• After 1979, the City employs operators to manage the RES plant.
  • December 1984, three workers die in one of several explosions at the plant caused by loads of chemical saturated sawdust trucked from New Jersey.
  • In addition to steam, the city develops a chilled water system for summer cooling of downtown buildings.
  • By 1994, the city of Akron has invested $100 million in cutting-edge technology to make the RES plant work. Without the cooperation of trash customers in the county, insufficient fuel is being generated to allow the plant to operate efficiently.
  • In October 1994, after the EPA identifies the plant as a source of dioxin in the air, Mayor Plusquellic shutters the recycle operation, rather than invest an additional $30 million to eliminate the dioxins.
  • In 1995, the City of Akron enters into a lease with Akron Thermal, a limited partnership, to supply steam and hot and chilled water to downtown buildings.
  • The RES plant is now operated by Akron Energy Systems, which has expressed interest in purchasing it.

SOURCE: City of Akron 


Listener Comments:

Are there any new developments on the steam plant and the hospital issue.


Posted by: dave (akron) on January 20, 2014 5:01AM
Add Your Comment
Name:

Location:

E-mail: (not published, only used to contact you about your comment)


Comments:




 
Page Options

Print this page

E-Mail this page / Send mp3

Share on Facebook




Stories with Recent Comments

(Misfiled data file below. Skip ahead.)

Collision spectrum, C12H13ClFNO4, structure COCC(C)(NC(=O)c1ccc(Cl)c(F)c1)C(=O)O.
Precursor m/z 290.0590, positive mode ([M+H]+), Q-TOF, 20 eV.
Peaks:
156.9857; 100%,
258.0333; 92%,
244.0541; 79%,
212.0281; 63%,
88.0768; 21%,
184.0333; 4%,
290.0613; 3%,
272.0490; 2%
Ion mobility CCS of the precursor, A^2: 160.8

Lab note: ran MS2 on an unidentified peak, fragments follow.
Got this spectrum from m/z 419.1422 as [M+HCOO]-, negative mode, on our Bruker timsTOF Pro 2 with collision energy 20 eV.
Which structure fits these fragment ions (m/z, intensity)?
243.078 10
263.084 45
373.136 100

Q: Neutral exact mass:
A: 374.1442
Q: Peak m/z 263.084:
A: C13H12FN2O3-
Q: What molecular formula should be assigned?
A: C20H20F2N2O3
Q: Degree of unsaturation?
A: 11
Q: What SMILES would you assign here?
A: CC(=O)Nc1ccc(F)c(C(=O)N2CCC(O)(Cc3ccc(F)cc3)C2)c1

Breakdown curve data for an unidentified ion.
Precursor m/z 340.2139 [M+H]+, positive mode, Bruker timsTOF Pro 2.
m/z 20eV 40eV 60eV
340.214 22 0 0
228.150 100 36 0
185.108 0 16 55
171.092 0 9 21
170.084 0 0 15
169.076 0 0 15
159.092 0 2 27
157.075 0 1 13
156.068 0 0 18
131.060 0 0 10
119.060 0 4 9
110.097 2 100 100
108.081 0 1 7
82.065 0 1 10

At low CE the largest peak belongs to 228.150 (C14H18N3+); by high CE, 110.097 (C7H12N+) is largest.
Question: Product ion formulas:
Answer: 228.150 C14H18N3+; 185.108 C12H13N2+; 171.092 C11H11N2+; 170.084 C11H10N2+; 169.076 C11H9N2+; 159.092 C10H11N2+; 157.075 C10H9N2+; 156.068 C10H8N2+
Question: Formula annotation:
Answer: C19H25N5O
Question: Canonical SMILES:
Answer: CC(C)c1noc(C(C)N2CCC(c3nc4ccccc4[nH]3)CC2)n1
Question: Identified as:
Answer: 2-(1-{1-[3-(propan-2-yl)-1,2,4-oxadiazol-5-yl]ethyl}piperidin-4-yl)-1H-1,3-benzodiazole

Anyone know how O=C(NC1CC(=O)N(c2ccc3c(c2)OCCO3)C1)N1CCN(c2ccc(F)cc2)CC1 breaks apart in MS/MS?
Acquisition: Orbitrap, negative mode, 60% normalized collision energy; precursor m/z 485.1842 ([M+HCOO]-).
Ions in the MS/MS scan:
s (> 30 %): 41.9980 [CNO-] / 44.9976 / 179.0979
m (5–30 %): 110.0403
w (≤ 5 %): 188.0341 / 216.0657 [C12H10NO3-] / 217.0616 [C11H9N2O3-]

ResponsibleOhio leader says the state is trying to set Issue 3 up for failure
Ohio suppose to believe that a group of investors were united under one cause to legalize marijuana.Once legal they all of sudden turn into 10 different compani...

Terry Pluto: U of A's new athletic director has the toughest job in town
It is a hard sell. The Students do not want to go to the football games and they do not want to pay for the program. They have a lot of student loan debt and t...

Akron considering the future of the B.F. Goodrich smokestacks
This BFGoodrich alumna says, "Thank you, Dave Lieberth!"

State creates panel to look at Ohio charter school sponsors
It is more than disturbing that charter schools, which seemed like a good idea years ago, have begun to cripple public school education.

DEVO mural in Akron is now on display downtown
The installation is not at the former site of Chili Dog Mac. CDM was one block north on the other side of Main St.

New report shows growth in white collar jobs for Northeast Ohio
Unfortunately, there are fewer jobs in comparison to the number of professionals applying for them. I have been had a full time job since June 2012. In order to...

Advocacy group: Ohio could lead in clean energy
Ohio Legislators, You are supposed to be our leaders but you're not taking us where we want to go - where we need to go!

Campaign for and against marijuana legalization begins
Cannabis legalization needs to happen as soon as possible! But not if it gives monopolies to a selected few to grow and sell the herb. Responsible Ohio's mono...

Heinen's in downtown Cleveland sponsors a contest for food entrepreneurs
Love that this took place right here! What a way to support local. Thank you Heinens! Love this quote, as a small local biz, I agree, it's big!! "To be a small...

Copyright © 2015 WKSU Public Radio, All Rights Reserved.

 
In Partnership With:

NPR PRI Kent State University

listen in windows media format listen in realplayer format Car Talk Hosts: Tom & Ray Magliozzi Fresh Air Host: Terry Gross A Service of Kent State University 89.7 WKSU | NPR.Classical.Other smart stuff. NPR Senior Correspondent: Noah Adams Living on Earth Host: Steve Curwood 89.7 WKSU | NPR.Classical.Other smart stuff. A Service of Kent State University